You also need to rest if you're experiencing traumatic strain, an injury which shouldn't be confused with soreness. “Traumatic strain means something acutely occurred, like a fall, a twist of an ankle or a collision, as opposed to soreness that just came on gradually over time," says Calo. If there was a specific moment you can pinpoint when something went wrong, consult your doctor.
Also, pay attention to the location of the soreness. “True muscular soreness will be in the muscle belly or where the muscle meets the tendon," says Calo. If the pain is in the tendon, where the muscle attaches to the bone, you may need to have it checked out by a physical therapist.
Dancing After You Overdid It
Of course, dancers are eager to get back in the studio. But if you've overtrained or strained a muscle, returning to class needs to be gradual as your muscles repair. Start with a warm-up, and then check in with your body: If you're still in pain, pushing further could lead to injury. Jennifer Janowski, a physical therapist for Athletico Physical Therapy who works with the Joffrey Ballet, says, “Anytime your body gives you significant pain signals, you must stop and rest."
Even if you get through warm-up, she recommends trying just half the non-jumping combinations in class your first time back in the studio. “If your body can handle that, gradually add more repetitions and add in jumping," she says. “As long as you're not getting more sore or find yourself compensating, you can slowly add more activity."
Strengthen to Avoid Overtraining
By strengthening your body, you can increase muscular performance during an important rehearsal period. The best way to do that? Incorporate eccentric and plyometric training exercises into your conditioning program.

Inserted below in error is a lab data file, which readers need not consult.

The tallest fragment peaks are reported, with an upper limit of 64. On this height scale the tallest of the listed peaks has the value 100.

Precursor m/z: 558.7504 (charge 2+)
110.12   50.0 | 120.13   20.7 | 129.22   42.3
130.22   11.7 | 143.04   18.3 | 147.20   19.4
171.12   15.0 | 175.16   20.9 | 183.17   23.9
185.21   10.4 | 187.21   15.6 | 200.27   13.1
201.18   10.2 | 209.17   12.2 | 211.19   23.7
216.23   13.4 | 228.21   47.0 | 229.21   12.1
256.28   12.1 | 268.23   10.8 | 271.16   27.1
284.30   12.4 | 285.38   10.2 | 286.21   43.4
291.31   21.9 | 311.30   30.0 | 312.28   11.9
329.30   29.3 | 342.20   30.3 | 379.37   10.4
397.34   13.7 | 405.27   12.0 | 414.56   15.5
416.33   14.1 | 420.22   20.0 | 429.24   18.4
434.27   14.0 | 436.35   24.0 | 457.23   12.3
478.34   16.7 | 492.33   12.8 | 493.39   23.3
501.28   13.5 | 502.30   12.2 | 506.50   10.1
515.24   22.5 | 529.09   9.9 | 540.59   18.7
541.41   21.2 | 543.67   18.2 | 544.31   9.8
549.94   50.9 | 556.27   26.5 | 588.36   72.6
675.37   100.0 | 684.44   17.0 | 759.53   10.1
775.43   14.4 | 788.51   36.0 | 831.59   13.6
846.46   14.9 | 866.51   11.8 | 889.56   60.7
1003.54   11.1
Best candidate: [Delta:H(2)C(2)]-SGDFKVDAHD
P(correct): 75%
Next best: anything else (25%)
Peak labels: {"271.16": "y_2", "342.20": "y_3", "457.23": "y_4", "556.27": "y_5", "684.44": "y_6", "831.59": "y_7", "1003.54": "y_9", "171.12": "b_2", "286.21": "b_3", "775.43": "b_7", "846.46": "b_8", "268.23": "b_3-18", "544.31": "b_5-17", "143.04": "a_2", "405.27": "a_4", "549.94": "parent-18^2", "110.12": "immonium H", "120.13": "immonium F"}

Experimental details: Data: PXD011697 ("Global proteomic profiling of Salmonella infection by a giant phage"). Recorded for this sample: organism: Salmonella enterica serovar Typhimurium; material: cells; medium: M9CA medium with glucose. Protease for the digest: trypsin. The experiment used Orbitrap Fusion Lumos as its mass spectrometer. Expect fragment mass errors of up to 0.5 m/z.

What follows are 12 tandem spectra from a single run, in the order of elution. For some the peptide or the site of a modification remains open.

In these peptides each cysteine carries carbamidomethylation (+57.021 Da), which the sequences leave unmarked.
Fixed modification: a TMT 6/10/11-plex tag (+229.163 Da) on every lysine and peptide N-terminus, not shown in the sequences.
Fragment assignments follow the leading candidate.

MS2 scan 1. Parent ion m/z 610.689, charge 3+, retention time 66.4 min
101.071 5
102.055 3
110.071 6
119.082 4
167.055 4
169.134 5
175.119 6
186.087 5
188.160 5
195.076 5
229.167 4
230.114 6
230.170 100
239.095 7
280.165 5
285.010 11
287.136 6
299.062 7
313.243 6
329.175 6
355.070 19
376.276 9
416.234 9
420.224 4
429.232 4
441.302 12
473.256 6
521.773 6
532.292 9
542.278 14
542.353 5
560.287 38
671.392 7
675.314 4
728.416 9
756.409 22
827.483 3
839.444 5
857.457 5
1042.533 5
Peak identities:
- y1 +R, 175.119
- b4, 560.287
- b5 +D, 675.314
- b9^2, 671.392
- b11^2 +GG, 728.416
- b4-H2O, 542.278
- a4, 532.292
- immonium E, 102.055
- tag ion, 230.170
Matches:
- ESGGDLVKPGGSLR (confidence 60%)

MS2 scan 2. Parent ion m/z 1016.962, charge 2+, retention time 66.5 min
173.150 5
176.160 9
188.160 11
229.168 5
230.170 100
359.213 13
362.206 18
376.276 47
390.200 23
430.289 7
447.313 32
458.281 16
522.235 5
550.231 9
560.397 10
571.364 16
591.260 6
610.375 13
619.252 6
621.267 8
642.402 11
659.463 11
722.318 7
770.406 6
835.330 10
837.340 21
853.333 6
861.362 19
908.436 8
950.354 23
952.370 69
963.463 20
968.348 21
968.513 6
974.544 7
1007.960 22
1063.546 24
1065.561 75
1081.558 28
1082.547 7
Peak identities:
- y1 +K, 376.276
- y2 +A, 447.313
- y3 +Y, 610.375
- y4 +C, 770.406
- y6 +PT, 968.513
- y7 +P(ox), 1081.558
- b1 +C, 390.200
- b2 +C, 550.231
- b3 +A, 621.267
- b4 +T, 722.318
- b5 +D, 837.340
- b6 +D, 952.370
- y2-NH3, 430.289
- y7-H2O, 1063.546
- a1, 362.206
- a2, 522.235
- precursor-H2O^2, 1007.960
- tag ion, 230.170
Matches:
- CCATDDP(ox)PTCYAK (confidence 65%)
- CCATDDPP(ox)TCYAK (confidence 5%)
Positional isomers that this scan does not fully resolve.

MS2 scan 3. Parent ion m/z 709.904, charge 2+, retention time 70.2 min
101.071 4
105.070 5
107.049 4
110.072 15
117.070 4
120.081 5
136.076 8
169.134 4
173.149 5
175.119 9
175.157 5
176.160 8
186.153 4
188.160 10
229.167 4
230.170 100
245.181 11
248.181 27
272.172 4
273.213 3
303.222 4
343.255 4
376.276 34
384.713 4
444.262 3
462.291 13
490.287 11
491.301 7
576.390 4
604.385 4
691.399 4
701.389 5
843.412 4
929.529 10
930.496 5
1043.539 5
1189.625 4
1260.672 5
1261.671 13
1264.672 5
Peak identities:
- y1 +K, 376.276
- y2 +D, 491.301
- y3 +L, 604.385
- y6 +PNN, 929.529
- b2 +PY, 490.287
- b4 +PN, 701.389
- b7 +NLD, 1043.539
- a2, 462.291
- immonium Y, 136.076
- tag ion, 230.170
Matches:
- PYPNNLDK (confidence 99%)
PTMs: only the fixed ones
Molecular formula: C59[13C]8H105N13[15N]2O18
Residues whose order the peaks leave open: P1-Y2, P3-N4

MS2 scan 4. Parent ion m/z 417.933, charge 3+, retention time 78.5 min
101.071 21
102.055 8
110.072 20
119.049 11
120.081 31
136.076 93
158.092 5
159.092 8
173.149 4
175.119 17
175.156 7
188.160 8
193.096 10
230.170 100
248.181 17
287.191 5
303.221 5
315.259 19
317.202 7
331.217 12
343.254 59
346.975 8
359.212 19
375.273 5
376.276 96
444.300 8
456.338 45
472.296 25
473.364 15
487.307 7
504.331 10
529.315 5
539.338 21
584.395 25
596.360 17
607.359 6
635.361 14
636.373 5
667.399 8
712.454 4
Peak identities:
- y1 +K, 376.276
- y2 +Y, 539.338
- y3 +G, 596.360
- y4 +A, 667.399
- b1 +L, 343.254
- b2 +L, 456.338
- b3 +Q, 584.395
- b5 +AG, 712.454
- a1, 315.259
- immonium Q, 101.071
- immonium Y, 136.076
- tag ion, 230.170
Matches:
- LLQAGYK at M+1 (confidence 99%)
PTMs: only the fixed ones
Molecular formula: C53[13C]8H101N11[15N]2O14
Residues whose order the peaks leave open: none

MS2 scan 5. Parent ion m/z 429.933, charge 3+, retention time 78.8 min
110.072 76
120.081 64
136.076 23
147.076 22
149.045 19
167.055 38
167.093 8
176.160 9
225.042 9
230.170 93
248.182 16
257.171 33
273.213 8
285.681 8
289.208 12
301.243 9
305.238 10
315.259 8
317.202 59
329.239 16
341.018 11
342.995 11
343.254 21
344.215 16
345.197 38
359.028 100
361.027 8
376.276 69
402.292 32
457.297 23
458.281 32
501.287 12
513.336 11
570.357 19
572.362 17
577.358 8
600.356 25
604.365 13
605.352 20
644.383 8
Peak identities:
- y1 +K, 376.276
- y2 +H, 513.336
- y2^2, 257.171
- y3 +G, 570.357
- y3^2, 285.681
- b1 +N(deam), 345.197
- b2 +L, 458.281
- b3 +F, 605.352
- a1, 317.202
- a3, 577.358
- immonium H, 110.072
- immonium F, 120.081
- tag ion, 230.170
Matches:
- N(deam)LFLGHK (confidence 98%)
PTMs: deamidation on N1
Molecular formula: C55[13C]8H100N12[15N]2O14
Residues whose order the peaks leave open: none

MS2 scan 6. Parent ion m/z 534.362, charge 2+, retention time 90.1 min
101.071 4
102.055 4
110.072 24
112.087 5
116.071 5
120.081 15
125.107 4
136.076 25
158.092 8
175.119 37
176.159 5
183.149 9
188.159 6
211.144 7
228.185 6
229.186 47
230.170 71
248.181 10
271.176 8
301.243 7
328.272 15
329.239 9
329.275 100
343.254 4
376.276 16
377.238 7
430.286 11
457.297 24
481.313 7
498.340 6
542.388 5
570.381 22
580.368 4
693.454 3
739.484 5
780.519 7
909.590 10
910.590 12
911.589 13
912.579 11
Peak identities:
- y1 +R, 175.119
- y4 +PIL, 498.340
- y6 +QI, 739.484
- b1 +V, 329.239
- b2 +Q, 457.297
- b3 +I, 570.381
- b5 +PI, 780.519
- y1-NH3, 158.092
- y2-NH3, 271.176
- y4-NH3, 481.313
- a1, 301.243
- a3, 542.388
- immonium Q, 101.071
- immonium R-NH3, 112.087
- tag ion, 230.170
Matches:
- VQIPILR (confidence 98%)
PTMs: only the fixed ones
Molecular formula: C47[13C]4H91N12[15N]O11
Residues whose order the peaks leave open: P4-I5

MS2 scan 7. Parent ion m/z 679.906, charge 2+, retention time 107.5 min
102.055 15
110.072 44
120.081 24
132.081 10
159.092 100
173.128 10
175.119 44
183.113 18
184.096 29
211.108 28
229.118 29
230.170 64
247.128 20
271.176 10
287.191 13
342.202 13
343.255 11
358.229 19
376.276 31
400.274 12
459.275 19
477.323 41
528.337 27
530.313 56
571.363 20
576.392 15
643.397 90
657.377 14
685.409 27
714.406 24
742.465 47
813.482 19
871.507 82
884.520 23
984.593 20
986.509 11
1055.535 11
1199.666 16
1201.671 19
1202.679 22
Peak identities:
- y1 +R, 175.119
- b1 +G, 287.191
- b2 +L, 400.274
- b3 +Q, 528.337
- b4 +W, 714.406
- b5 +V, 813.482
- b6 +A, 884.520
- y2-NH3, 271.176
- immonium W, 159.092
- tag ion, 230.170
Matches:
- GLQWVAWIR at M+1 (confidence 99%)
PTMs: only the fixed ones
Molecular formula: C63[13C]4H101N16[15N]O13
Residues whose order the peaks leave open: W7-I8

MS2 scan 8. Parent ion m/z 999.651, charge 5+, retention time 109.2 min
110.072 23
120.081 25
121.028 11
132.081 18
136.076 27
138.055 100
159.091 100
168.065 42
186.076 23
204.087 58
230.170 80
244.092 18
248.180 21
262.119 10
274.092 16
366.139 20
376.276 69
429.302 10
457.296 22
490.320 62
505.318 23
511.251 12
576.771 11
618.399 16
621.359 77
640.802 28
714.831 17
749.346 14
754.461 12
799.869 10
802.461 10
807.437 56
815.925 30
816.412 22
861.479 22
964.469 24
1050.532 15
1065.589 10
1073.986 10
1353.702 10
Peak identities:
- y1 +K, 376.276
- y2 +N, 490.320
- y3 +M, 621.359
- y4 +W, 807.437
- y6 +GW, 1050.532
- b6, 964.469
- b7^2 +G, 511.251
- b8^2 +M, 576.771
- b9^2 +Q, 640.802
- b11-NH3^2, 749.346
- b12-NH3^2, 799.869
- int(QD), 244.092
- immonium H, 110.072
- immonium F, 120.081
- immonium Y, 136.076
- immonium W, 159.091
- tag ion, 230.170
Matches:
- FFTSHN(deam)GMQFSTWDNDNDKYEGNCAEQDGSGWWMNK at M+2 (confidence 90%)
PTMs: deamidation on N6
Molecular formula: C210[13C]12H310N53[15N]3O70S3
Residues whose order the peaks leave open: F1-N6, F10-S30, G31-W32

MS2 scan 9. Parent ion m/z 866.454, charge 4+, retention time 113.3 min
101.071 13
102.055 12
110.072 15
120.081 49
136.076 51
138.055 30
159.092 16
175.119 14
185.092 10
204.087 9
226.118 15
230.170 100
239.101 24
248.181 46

Eccentric Activity: This works the muscle while it's lengthened—and is when the muscle is most challenged. For example, when you're coming down from élevé, the calf muscles lengthen while simultaneously contracting to control the descent.
Try this: Push-ups, squats and calf raises, where you move slowly on the descent.
Plyometric Exercises: Also called “jump training," these drills, where the muscles suddenly exert maximum force, increase power and neuromuscular control by quickly contracting and lengthening the muscles.
Try this: Jumping up to knee-height level (see example at right).
Tip: If you're in the middle of an intense season, Jenna M. Calo, a physical therapist at Body Dynamics, Inc., in Virginia recommends wearing compression sleeves on your calves during breaks. This will counteract soft-tissue inflammation and allow for faster recovery between performances.
Top photo by Thinkstock. Exercises of Ballet Academy East's Petra Love shot by Taylor-Ferne Morris. Tip photo courtesy Zensah.
Say you're perpetually impeccable designer Thom Browne. Say you're planning your Spring 2020 Paris menswear show along a "Versailles country club" theme. Say you want a world-class danseur to open the show with some kind of appropriately fabulous choreography.
Who do you call? James Whiteside, of course. On Saturday, the American Ballet Theatre principal—wearing pointe shoes and a glorious pinstriped tutu—kicked off Browne's presentation at the École des Beaux-Arts with a 15-minute, show-stealing solo. Whiteside choreographed the piece himself, with the help of detailed notes from the designer.
I'd been a professional dancer for five years when I realized the pain I'd been feeling in my hip and down my sciatic nerve was not going away. I had been treating it for two years as we dancers do—with regular visits to my masseuse, physical therapy, baths, ice and lots of Aleve—but I never stopped dancing. It finally dawned on me that if I kept going at the speed I was going (which was, well, speedy), the pain would only get more severe and unrelenting, and I might never dance again.
I told myself I'd take two months off, and all would be better.
That first morning when I woke up at 10 am, I had no idea what to do with myself. My life until that moment had been dictated by class and rehearsal, every hour accounted for. How should I fill the huge swath of time ahead of me?